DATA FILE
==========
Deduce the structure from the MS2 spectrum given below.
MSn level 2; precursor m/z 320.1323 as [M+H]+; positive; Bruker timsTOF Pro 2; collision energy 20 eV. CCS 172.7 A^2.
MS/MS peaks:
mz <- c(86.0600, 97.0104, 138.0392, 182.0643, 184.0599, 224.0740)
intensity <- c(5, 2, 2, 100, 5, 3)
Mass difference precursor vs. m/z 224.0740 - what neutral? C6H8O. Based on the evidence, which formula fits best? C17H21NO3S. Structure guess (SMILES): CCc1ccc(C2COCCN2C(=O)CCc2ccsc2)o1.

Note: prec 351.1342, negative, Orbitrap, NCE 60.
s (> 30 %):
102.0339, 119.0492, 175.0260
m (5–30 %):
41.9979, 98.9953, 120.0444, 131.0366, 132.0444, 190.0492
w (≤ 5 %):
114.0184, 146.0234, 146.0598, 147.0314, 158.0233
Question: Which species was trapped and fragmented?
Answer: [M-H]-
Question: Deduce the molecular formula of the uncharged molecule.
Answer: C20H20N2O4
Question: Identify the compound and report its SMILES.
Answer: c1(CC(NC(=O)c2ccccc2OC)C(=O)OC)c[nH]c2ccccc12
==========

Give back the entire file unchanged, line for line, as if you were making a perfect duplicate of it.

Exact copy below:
Deduce the structure from the MS2 spectrum given below.
MSn level 2; precursor m/z 320.1323 as [M+H]+; positive; Bruker timsTOF Pro 2; collision energy 20 eV. CCS 172.7 A^2.
MS/MS peaks:
mz <- c(86.0600, 97.0104, 138.0392, 182.0643, 184.0599, 224.0740)
intensity <- c(5, 2, 2, 100, 5, 3)
Mass difference precursor vs. m/z 224.0740 - what neutral? C6H8O. Based on the evidence, which formula fits best? C17H21NO3S. Structure guess (SMILES): CCc1ccc(C2COCCN2C(=O)CCc2ccsc2)o1.

Note: prec 351.1342, negative, Orbitrap, NCE 60.
s (> 30 %):
102.0339, 119.0492, 175.0260
m (5–30 %):
41.9979, 98.9953, 120.0444, 131.0366, 132.0444, 190.0492
w (≤ 5 %):
114.0184, 146.0234, 146.0598, 147.0314, 158.0233
Question: Which species was trapped and fragmented?
Answer: [M-H]-
Question: Deduce the molecular formula of the uncharged molecule.
Answer: C20H20N2O4
Question: Identify the compound and report its SMILES.
Answer: c1(CC(NC(=O)c2ccccc2OC)C(=O)OC)c[nH]c2ccccc12